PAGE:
And while the public here in the U. S. is focusing on the disturbing revelations of sexual harassment in Hollywood, the media, and halls of government, around the globe an even-more sinister assault is taking place, and Christian women are among the most vulnerable.

“Every day,” Open Doors says, “six women are raped, sexually harassed or forced into marriage to a Muslim under threat of death due to their Christian faith.” Like Habiba, a 14-year old Nigerian girl kidnapped on her way to work, married off to a Muslim man, then sold into slavery for $160. There have been an appalling 2,260 incidents documented against women—and as Curry makes clear, this is likely only a fraction of those actually raped or harassed.

A few other facts from the report: Nearly one in every 12 Christians worldwide lives in a place where Christianity is illegal, forbidden, or punished; of the 50 countries on the list, 30 saw an increase in persecution; and 22 of the 50 are on the Asian continent.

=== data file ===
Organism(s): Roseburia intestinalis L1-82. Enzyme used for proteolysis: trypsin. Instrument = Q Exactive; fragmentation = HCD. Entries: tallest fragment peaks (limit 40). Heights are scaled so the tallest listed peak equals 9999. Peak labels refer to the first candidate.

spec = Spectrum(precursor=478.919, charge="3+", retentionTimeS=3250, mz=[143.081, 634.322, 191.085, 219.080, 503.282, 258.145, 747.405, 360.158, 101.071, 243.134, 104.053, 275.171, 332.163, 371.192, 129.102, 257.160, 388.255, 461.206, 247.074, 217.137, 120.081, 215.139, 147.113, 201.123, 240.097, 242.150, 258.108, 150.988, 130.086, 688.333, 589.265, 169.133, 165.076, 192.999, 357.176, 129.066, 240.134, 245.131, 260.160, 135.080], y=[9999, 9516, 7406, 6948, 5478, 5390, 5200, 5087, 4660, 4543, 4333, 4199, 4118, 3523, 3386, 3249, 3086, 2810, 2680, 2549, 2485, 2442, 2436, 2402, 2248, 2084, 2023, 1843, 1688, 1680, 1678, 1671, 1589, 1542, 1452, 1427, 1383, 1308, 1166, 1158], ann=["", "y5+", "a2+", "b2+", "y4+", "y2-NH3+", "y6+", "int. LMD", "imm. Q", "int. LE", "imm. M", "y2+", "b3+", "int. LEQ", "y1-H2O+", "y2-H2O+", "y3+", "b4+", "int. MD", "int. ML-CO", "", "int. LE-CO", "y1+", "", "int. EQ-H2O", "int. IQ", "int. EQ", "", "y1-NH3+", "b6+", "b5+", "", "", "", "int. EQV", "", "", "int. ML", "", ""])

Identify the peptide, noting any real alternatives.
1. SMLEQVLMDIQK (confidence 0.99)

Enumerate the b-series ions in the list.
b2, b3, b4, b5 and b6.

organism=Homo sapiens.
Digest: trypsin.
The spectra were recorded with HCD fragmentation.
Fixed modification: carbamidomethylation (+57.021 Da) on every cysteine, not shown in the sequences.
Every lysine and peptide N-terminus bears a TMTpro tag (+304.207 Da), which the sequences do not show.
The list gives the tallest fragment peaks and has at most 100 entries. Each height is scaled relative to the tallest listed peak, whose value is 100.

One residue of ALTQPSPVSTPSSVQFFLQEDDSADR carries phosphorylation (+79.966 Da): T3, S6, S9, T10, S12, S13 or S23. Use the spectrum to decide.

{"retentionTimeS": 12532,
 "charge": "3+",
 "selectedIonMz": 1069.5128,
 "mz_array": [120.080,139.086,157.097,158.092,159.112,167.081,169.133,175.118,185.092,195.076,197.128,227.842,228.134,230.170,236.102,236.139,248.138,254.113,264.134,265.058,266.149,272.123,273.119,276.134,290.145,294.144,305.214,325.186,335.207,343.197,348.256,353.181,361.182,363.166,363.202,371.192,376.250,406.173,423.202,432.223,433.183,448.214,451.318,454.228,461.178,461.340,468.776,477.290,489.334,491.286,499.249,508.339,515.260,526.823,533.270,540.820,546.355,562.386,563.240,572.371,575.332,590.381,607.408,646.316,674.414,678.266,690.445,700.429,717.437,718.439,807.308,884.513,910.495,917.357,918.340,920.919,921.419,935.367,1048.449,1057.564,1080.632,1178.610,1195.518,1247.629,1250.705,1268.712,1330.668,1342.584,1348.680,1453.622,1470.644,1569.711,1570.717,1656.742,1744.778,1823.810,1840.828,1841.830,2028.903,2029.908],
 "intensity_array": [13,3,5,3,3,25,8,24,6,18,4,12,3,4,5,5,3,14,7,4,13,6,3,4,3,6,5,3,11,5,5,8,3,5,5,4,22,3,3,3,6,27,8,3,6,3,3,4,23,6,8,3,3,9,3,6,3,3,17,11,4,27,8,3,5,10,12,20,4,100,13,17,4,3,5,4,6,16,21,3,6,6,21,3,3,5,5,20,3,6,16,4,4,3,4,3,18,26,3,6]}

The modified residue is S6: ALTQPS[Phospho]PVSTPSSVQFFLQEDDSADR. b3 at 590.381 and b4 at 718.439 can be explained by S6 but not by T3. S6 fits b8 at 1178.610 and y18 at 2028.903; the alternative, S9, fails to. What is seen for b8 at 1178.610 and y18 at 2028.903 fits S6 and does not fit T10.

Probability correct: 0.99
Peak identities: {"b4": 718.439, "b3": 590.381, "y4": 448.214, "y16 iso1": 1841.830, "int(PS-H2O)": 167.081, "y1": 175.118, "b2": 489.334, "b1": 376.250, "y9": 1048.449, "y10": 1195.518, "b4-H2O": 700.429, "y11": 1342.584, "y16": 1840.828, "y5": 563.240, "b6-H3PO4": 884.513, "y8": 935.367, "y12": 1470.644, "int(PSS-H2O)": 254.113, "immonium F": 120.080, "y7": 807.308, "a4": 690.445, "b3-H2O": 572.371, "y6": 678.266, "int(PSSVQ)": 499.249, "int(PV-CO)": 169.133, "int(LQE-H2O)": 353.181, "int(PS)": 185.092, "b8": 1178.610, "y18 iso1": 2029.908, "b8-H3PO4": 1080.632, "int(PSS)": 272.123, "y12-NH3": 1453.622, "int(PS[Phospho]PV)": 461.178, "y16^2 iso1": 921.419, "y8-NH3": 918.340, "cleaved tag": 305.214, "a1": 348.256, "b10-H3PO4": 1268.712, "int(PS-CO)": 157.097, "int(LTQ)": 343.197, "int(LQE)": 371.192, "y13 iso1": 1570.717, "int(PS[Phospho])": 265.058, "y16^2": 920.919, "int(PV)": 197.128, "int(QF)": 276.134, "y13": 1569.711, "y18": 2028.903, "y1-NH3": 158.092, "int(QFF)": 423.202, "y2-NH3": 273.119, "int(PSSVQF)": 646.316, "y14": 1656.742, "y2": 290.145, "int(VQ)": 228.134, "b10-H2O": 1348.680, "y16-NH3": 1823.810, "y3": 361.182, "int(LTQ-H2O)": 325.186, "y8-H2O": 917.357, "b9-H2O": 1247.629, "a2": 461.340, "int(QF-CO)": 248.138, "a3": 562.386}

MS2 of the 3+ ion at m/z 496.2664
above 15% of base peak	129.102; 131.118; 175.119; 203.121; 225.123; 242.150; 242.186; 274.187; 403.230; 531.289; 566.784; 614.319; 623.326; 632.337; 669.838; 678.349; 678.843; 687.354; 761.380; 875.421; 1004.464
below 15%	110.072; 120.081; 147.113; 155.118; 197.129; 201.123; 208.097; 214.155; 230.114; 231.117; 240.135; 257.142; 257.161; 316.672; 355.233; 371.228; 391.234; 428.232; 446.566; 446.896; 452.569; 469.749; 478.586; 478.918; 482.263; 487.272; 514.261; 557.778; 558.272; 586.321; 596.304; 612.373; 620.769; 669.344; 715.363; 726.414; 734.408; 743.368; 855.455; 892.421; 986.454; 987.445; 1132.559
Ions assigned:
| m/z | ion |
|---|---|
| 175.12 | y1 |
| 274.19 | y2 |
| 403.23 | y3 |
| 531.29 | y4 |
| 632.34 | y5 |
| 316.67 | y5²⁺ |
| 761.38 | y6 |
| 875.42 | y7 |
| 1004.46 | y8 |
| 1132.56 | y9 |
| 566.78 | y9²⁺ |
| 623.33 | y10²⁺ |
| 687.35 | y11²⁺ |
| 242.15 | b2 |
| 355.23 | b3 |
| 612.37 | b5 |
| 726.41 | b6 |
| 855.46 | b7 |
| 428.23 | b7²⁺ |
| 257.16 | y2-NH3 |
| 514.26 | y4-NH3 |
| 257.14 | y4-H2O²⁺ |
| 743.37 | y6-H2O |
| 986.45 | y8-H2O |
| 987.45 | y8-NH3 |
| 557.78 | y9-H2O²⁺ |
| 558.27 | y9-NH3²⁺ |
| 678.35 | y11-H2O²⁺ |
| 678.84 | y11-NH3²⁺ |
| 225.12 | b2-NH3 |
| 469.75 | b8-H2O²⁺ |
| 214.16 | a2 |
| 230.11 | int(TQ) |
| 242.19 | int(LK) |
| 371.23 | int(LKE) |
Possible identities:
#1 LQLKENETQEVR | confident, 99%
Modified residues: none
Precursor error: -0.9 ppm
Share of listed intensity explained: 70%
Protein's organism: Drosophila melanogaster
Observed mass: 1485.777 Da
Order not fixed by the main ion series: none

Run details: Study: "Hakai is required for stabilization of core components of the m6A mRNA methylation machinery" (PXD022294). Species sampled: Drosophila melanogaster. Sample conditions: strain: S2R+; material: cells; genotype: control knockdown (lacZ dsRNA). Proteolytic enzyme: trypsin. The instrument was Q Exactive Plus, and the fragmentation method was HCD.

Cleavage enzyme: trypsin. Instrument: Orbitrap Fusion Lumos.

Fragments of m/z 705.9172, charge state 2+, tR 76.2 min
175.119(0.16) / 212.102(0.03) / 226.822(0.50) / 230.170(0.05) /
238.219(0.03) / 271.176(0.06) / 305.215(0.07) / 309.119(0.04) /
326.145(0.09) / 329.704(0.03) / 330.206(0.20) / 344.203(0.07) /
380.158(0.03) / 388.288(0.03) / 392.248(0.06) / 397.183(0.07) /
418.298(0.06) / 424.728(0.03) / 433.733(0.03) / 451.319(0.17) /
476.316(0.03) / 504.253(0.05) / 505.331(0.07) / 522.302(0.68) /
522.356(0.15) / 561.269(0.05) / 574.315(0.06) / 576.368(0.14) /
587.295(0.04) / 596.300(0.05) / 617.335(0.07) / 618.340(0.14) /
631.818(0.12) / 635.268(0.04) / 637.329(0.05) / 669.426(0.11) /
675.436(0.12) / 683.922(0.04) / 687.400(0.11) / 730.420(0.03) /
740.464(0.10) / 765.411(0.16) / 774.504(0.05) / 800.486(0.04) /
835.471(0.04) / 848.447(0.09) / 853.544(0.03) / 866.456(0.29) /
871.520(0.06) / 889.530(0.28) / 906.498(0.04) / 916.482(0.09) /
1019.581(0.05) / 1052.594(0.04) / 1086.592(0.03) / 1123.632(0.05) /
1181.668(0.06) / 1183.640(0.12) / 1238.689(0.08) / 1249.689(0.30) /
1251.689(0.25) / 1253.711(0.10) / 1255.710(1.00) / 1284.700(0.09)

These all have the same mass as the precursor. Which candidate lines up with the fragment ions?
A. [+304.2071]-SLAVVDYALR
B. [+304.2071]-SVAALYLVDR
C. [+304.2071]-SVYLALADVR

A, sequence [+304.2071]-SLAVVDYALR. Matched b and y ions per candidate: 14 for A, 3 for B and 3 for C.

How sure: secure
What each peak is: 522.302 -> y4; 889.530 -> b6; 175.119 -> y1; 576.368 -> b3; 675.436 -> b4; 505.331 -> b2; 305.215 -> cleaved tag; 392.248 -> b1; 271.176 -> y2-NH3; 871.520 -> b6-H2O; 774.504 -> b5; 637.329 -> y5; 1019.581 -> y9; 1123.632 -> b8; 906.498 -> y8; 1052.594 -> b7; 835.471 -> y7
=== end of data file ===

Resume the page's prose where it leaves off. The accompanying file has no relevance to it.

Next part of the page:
Please, come to, click on this commentary, and I’ll link you to the 2018 Open Doors World Watch List. Share it with your friends and neighbors—in person and on social media. Get it into the hands of your pastor. Send the link to your representatives in Congress.

And bring it to your prayer group. Make a point of praying for the persecuted, that God would give His people endurance, and that He would work all things together for good—even in the midst of suffering and tragedy.


The Very Human Tragedy of Persecution: Open Doors USA’s 2018 World Watch List

Get involved in interceding for the global Christian community. Many are experiencing extreme persecution, and yet their light shines brightly. Click here to listen to Open Doors USA CEO David Curry at the World Watch List Report 2018 press conference, and here to read the 2018 report.




World Watch List 2018

  • Open Doors USA
Persecuted: The Global Assault on Christians

  • Paul Marshall, Lela Gilbert, Nina Shea | Thomas Nelson Publishers | March 2013